This limpid rage coursing through Federici’s writing takes on new meaning almost forty years later. “I realized that if you swapped out the word housework for Facebook that 80 percent of this text was still totally crystal clear, and it really freaked me out,” said Ptak. Ptak’s own elegant, angry manifesto has bewildered as much as it has enlivened. Some people on Twitter wondered if this wasn’t all a joke, while others took to sampling the text. Others were enraged by the way the auto-scroll refused to give the user any control—a sly metaphor for the invisible hand of social media. One article for the International Business Timeshad the headline: “‘Wages for Facebook’ Campaign Demands Pay for Social Media Activity.” While Ptak had not sent the URL out herself, it still wound its way through the porous walls of the Internet. Ironically, 80 percent of links to the site come from Facebook itself, and the city with the fourth most visitors was Menlo Park, California, home to Facebook headquarters. “Those three words”—Wages for Facebook—“get you to the heart of something that you might not otherwise recognize as a social condition,” said Ptak.
Within Marxist circles in the early 1970s, the home was not considered a site for political struggle. In the classic formulation, workers created surplus value through participation in waged work—something women did not do. The ideal Italian woman would fulfill housewifely duties like cooking, cleaning, and having sex with her husband, for the good of the family and, by extension, the state. Writing in response to Wages Against Housework in the American monthly Liberation, Carol Lopate defended housework as a “kind of utopia” because the work came “out of love rather than . . . financial reward.” It was this very “unwaged condition of housework” that Federici and her cohort believed was “the most powerful weapon in reinforcing the common assumption that housework is not work, thus preventing women from struggling against it.” Mystifying domestic labor was crucial for the smooth functioning of capital.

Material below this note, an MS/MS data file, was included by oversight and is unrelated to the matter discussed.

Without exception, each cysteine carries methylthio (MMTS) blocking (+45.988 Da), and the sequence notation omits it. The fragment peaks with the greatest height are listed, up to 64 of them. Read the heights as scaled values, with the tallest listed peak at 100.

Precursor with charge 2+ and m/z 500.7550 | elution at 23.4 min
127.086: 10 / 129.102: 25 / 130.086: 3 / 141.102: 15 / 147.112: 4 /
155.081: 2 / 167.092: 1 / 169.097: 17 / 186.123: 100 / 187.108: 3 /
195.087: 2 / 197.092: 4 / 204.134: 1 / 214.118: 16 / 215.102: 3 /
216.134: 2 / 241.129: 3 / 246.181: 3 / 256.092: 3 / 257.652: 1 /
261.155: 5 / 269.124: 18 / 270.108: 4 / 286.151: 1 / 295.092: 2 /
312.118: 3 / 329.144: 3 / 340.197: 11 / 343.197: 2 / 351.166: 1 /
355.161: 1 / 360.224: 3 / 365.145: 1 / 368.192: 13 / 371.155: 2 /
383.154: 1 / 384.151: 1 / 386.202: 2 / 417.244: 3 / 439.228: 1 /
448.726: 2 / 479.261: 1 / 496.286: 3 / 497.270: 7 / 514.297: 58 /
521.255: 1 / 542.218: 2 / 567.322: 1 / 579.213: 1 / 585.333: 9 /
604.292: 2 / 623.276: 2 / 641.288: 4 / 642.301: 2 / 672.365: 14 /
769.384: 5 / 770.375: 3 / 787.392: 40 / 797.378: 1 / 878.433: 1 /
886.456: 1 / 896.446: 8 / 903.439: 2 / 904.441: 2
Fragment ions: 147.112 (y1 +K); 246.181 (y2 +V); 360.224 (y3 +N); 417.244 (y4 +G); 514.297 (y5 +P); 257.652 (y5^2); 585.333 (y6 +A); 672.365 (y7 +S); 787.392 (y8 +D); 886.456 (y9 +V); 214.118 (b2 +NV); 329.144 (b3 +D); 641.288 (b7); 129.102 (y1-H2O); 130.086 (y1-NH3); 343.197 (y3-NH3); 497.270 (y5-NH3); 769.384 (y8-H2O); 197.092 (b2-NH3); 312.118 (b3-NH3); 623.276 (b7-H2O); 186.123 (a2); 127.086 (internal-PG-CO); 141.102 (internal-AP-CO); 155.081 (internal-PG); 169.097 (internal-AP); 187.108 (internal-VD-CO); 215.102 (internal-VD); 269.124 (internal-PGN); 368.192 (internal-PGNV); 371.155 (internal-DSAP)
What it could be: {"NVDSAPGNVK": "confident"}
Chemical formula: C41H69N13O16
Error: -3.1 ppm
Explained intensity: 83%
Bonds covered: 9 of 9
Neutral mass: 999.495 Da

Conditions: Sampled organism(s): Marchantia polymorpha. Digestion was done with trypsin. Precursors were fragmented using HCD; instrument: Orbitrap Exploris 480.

“I think they understood it as an impossible demand,” said Ptak. “They thought it would raise people’s consciousness, and I think that for me is where it’s been the most interesting and instructive. . . . [T]o say that we’ll get wages for housework doesn’t mean that we’ll continue to do it.” Ptak stresses the same point in her text: that demanding wages for Facebook is not simply asking for “a thing, a lump of money,” but rather advocating a “political perspective.” “How do you politicize people about a condition of exploitation that society doesn’t really want you or allow you to see very easily?”
In the introduction to her most recent book, Revolution at Point Zero, Federici describes Mario Tronti’s theory of the “social factory,” wherein “every social relation is subsumed under capital and the distinction between society and factory collapses, so that society becomes a factory and social relations directly become relations of production.” The theory applies uncannily well to Web 2.0. What are Facebook, Twitter, Instagram, and other social media platforms doing if not commodifying our relationships? A collection of essays edited by Trebor Scholz called Digital Labor: The Internet as Playground and Factory focuses on this question. Scholz and other academics like NYU professor Andrew Ross have dubbed this phenomenon “playbor,” where the distinction between the professional and private spheres is blurred. Writing about immaterial labor in the mid-1990s, Maurizio Lazzarato warned that capital’s grip would only grow tighter as it sought “to involve even the worker’s personality and subjectivity within the production of value.”
Digital labor theorists have come to borrow the idea of a “general intellect” from Marx’sGrundrisse: a creative hive of interconnectivity that produces endless value for a select few... read more: